"Those familiar with McPherson's earlier Civil War books will recognize the thrust of his arguments, but readers in general will appreciate McPherson's graceful style, balanced assessments, and commonsense conclusions based on a complete command of the sources. Highly recommended." Library Journal
"Once again [McPherson] does not disappoint....[A] superb new book, destined to become a classic on the subject." Boston Globe
"McPherson is one of our greatest narrative historians." Los Angeles Times
"[A] perfect primer, not just for Civil War buffs or fans of Abraham Lincoln, but for anyone who wishes to understand the evolution of the president's role as commander in chief." New York Times
"McPherson offers up a little gem of a book." Cleveland Plain Dealer
"[A] solid outline of the growth of the role of commander in chief under Lincoln." Milwaukee Journal Sentinel
"[E]xcellent examination of what Lincoln was up against and how he overcame all those obstacles." Rocky Mountain News
A bestselling historian of the Civil War illuminates how Lincoln worked with — and often against — his senior commanders to defeat the Confederacy and create the role of commander in chief as we know it. Tried by War offers a revelatory portrait of leadership during the greatest crisis America has ever endured.
Unabridged CDs ? 9 CDs, 11 hours
James McPherson, a bestselling historian of the Civil War, illuminates how Lincoln worked with?and often against?his senior commanders to defeat the Confederacy and create the role of commander in chief as we know it.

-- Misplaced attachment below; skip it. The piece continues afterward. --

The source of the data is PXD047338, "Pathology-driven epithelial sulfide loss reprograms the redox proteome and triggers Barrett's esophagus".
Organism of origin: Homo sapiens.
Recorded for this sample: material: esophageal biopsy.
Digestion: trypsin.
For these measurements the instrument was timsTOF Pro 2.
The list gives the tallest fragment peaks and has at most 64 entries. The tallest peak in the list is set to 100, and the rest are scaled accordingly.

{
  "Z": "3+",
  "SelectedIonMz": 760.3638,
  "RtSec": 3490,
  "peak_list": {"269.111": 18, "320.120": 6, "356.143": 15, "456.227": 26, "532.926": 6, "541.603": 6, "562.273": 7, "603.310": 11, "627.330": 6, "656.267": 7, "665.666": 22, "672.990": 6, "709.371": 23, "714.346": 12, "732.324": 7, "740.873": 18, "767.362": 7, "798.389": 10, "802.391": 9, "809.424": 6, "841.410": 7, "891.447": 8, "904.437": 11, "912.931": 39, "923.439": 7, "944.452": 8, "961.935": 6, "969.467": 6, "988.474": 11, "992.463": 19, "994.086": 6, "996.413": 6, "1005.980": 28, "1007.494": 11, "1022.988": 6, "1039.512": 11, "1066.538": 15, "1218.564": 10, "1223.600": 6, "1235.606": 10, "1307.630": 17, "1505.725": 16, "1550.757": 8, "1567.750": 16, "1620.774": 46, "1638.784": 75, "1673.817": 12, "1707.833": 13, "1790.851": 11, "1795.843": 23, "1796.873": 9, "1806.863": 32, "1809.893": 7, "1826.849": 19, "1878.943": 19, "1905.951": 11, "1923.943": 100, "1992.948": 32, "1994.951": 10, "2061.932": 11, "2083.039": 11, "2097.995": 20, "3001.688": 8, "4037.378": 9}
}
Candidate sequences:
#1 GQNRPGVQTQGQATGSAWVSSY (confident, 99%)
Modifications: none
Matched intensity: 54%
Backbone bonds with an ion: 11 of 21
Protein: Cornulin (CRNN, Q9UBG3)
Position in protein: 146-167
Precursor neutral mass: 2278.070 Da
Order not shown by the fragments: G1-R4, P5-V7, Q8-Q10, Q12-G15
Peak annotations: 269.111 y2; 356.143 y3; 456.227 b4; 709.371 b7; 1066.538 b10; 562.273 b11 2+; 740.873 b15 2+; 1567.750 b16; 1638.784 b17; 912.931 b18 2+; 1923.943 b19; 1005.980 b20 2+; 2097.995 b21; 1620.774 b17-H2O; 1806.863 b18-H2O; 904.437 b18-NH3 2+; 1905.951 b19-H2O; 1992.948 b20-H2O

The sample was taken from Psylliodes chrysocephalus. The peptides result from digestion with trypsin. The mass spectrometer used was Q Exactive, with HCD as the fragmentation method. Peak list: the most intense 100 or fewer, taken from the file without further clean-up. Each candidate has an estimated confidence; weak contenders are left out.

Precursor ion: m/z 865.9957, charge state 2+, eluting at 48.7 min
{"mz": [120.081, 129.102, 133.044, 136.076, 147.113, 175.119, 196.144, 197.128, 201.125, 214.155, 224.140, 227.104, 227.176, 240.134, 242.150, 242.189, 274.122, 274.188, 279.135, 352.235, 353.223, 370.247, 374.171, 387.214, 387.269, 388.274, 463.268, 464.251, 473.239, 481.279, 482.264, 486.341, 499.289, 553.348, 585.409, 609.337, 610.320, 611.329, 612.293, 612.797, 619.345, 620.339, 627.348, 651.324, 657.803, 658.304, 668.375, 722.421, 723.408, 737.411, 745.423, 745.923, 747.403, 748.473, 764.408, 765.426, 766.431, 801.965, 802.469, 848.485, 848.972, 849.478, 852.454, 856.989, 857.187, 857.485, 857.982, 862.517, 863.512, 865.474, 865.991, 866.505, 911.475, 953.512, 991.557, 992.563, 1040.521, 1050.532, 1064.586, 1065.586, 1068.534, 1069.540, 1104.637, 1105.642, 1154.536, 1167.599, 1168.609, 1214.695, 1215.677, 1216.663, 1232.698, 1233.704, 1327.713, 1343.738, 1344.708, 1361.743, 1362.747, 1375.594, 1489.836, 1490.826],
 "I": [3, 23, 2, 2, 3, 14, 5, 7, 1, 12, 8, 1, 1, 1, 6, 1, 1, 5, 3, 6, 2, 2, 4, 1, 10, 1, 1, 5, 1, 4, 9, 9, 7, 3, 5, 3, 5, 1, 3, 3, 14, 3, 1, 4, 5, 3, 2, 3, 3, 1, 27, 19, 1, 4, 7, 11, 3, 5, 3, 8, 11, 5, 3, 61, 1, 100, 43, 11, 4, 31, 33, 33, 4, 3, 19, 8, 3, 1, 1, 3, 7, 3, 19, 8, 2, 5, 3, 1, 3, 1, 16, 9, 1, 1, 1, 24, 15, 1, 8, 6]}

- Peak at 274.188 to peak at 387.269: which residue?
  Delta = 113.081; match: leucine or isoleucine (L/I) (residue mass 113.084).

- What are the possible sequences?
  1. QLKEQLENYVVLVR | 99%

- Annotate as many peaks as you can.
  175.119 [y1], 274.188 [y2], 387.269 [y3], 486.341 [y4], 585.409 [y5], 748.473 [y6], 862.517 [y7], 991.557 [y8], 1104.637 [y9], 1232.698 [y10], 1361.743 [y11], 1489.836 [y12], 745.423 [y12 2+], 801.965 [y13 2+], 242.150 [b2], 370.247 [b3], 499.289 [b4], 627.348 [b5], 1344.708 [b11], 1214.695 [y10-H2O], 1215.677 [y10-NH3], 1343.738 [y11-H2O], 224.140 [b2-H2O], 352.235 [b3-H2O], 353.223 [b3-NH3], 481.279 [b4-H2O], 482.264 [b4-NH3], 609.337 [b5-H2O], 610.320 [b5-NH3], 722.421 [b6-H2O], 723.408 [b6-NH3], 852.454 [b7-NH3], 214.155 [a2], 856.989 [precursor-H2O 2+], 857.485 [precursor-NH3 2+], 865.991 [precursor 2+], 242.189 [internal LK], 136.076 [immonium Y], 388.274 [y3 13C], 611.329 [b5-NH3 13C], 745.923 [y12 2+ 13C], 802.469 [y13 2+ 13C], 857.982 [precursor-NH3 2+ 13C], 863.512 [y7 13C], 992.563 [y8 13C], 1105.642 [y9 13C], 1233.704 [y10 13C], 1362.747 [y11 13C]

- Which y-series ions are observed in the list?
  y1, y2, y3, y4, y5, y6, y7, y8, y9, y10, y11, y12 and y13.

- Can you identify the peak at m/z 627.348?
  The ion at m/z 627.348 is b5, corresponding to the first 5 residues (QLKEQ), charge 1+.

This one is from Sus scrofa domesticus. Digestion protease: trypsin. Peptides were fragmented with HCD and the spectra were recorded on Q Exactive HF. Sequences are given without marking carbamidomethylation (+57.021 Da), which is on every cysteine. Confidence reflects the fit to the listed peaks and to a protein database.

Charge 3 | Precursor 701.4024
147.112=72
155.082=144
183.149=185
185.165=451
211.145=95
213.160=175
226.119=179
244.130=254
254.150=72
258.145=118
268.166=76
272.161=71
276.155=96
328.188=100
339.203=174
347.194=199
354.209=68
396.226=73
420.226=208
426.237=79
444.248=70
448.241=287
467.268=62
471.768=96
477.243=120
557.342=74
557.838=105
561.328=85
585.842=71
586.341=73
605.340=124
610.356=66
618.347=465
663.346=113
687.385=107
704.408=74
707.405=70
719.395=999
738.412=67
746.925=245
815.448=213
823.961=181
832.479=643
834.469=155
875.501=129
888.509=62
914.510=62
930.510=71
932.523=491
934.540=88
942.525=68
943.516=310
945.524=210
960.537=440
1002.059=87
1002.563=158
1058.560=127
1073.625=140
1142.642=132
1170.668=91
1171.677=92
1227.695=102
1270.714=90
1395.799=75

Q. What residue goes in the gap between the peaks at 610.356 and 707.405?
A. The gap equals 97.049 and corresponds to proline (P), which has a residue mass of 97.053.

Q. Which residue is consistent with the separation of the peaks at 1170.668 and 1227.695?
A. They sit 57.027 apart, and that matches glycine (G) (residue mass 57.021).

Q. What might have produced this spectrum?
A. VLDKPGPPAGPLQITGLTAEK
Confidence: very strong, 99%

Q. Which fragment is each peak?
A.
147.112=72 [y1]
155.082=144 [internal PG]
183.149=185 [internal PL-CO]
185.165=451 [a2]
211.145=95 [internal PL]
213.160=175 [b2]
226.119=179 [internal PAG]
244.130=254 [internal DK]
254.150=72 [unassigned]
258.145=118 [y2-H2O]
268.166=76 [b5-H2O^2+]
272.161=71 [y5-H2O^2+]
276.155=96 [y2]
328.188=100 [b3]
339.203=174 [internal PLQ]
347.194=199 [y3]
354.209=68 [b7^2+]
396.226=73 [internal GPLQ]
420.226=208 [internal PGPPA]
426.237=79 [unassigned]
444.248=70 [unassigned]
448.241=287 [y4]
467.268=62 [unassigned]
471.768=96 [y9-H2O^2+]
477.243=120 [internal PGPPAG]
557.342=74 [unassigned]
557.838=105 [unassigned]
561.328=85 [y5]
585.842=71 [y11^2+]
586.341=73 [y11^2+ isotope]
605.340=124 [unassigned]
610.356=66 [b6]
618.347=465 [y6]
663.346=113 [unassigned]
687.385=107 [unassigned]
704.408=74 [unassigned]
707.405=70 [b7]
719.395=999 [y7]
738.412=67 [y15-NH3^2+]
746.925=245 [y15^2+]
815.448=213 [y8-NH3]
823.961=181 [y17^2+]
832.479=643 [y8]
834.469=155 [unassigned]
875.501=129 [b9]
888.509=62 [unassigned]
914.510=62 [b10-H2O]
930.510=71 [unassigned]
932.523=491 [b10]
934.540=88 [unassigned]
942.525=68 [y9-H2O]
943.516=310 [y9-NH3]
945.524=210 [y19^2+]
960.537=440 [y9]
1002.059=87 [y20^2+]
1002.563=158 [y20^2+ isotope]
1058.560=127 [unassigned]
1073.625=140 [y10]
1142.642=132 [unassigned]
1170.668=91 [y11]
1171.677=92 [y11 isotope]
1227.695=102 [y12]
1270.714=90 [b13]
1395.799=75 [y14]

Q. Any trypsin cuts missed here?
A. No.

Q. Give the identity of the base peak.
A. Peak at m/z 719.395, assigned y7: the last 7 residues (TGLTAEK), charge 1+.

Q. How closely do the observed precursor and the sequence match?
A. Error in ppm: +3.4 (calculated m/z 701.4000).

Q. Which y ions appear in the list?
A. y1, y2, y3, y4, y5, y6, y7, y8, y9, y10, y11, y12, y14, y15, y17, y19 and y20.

The Pulitzer Prize?winning author reveals how Lincoln won the Civil War and invented the role of commander in chief as we know it
As we celebrate the bicentennial of Lincoln?s birth, this study by preeminent, bestselling Civil War historian James M. McPherson provides a rare, fresh take on one of the most enigmatic figures in American history. Tried by War offers a revelatory (and timely) portrait of leadership during the greatest crisis our nation has ever endured. Suspenseful and inspiring, this is the story of how Lincoln, with almost no previous military experience before entering the White House, assumed the powers associated with the role of commander in chief, and through his strategic insight and will to fight changed the course of the war and saved the Union.
About the Author
James M. McPherson is the George Henry Davis '86 Professor of History Emeritus at Princeton University. He is the bestselling author of numerous books on the Civil War, including Battle Cry of Freedom, which won the Pulitzer Prize, For Cause and Comrades, which won the prestigious Lincoln Prize, and Crossroads of Freedom.